Susan Adams, Forbes (ht MR)
The most daunting real-world problem Roth has solved so far: New York City's high school match, which he tackled in 2003. While many American kids simply attend their neighborhood high school, eighth graders in big cities like New York face a staggering number of choices. In theory, at least, each of the city's 80,000 eighth graders has the option of going to any one of 700 high school programs. The right match can be especially meaningful for kids who live in impoverished neighborhoods with lousy schools.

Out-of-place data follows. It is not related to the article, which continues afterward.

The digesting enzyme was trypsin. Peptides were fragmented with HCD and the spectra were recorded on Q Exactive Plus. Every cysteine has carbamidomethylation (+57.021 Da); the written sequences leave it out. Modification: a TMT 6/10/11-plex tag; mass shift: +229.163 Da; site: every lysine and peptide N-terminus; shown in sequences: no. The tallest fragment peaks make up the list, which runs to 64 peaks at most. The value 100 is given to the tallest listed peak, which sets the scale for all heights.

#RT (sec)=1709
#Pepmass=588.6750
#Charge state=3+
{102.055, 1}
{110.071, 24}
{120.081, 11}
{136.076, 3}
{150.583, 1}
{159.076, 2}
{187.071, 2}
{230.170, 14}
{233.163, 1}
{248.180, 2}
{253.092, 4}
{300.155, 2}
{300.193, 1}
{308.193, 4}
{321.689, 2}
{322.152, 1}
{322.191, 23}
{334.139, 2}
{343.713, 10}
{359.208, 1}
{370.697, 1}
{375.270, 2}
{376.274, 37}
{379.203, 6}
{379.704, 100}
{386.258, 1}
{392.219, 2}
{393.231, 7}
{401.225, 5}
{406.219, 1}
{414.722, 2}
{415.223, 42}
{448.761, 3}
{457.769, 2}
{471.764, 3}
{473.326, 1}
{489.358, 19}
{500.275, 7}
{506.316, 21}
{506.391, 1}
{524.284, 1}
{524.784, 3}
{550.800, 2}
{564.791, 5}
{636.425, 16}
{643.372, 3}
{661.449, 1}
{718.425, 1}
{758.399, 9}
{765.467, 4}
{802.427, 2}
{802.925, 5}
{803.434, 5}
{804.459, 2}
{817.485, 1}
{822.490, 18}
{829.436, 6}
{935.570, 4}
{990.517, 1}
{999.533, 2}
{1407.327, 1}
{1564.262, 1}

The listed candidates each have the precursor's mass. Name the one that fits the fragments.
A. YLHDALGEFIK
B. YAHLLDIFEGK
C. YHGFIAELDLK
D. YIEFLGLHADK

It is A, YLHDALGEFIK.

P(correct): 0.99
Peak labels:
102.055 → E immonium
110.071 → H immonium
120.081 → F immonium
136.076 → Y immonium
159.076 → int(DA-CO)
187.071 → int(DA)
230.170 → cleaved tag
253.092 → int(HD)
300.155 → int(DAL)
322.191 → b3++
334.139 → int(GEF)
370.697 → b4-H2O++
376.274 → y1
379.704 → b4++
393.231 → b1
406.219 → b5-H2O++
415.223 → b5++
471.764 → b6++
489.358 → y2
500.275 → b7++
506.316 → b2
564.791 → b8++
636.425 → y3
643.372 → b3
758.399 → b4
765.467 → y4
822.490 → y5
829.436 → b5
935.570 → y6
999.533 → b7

Before Roth got involved, the matching system was so screwed up that a third of the city's eighth graders didn't even participate. "It was like a crowded, crazy bazaar somewhere in the Middle East," recalls Neil Dorosin, a former New York Department of Education official.
Roth, aided by a Harvard graduate student and a young economist at Columbia, redesigned the system using a version of what's known as a deferred-acceptance algorithm. Roth has used modified forms of this same algorithm to design matching systems for Boston's public school system and for placing medical school graduates with residency programs.